Dylan Dietz is among those students who is unsure what may be coming next; his father works at the mill. This morning Deitz is running the paper-making machine. He pours pulp into a giant steel box, then fills the box the rest of the way up with water. He watches carefully as the water drains, and he’s left with a paper-thin square of soggy white mush in the bottom. Next, handling the remains gingerly, he moves them into the steel press where he squeezes out as much moisture as possible. Then, he expertly peels what is starting to resemble a sheet of paper from the press, places it between two thick pieces of paper and puts all of it into an Emerson Speed Dryer.
Deitz, kind and soft-spoken, says that in addition to being unsure of the future of his father’s career, he is unsure of what’s next for him. A junior in Pulp and Paper Technology II, with family at the mill, Deitz says he had planned on finding work there after graduation. Now, that’s no longer an option.
Of his 70 students this semester, Godfrey said that about 10 expressed direct interest in seeking employment at the Canton mill. Another five were interested in working for Wilsonart, a company that turns paper into laminate.
Of the 1,000 workers currently at Pactiv Evergreen in Canton, Godfrey estimates that about 100 came through his pulp and paper class.
But the mill’s shuttering doesn’t mean the pulp and paper classes will suddenly become irrelevant or that there won’t be opportunities to take the experience and education in paper making elsewhere. Godfrey is confident that pulp and paper will not only remain in place at Pisgah, it will also stay relevant despite the sudden closure. Right now, he is working to help find outlets for those students who had planned on pursuing work at the mill following high school.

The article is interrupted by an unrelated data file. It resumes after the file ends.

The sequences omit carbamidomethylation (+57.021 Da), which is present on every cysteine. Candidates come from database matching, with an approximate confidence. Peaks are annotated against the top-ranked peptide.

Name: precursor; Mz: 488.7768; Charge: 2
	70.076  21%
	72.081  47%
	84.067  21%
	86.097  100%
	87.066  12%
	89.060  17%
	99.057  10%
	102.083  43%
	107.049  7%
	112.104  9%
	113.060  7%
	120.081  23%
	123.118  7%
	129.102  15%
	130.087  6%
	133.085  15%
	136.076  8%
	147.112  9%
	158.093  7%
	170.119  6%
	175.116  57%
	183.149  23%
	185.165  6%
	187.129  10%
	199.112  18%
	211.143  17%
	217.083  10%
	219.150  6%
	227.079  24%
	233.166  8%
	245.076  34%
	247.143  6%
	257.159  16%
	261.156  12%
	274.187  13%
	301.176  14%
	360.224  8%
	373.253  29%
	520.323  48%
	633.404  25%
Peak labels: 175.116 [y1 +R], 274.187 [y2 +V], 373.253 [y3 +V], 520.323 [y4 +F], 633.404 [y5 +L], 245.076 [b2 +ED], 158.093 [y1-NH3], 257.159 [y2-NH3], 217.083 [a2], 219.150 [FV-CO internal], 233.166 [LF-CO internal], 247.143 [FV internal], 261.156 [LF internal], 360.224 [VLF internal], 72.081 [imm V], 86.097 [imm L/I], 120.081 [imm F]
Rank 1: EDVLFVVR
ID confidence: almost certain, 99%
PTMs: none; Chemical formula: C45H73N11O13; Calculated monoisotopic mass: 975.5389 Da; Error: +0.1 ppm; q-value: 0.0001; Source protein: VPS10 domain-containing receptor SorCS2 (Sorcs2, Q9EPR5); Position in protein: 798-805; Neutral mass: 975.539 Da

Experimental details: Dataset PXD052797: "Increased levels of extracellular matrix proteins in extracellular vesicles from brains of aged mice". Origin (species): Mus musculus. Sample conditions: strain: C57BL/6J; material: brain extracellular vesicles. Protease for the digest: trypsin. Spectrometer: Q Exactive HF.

Part of the class involves visits to several mills in the area, which not only allows students to observe real life work spaces but also builds connections for potential employment. Godfrey says the class will still have access to Jackson Paper; the tissue mill in Anderson, South Carolina; UPM Raflatac in Mills River that converts paper into labels; Wilsonart in Asheville and Fletcher which converts paper into laminate; and Jacob Holm Industries which does a paper-making-like process but with nonwovens for products like diapers. During his interim, Godfrey taught for Domtar Packaging Mill in Kingsport, Tennessee, and so also has connections there.
“We still have that paper and paper–related industry in the area,” said Godfrey. “We’ve got some things that are available, it’s just not in the backyard, which hurts.”
But the close connection between Pisgah and the mill did provide special opportunities for pulp and paper students that other mills don’t provide.
“When we go to these other places besides [the Canton mill], we just do a general tour,” said Godfrey. “When we went to [the Canton] mill, the mill became their lab. They would actually do evaluations of parts of the process, so we would get behind the scenes, instead of just taking the general mill tour.”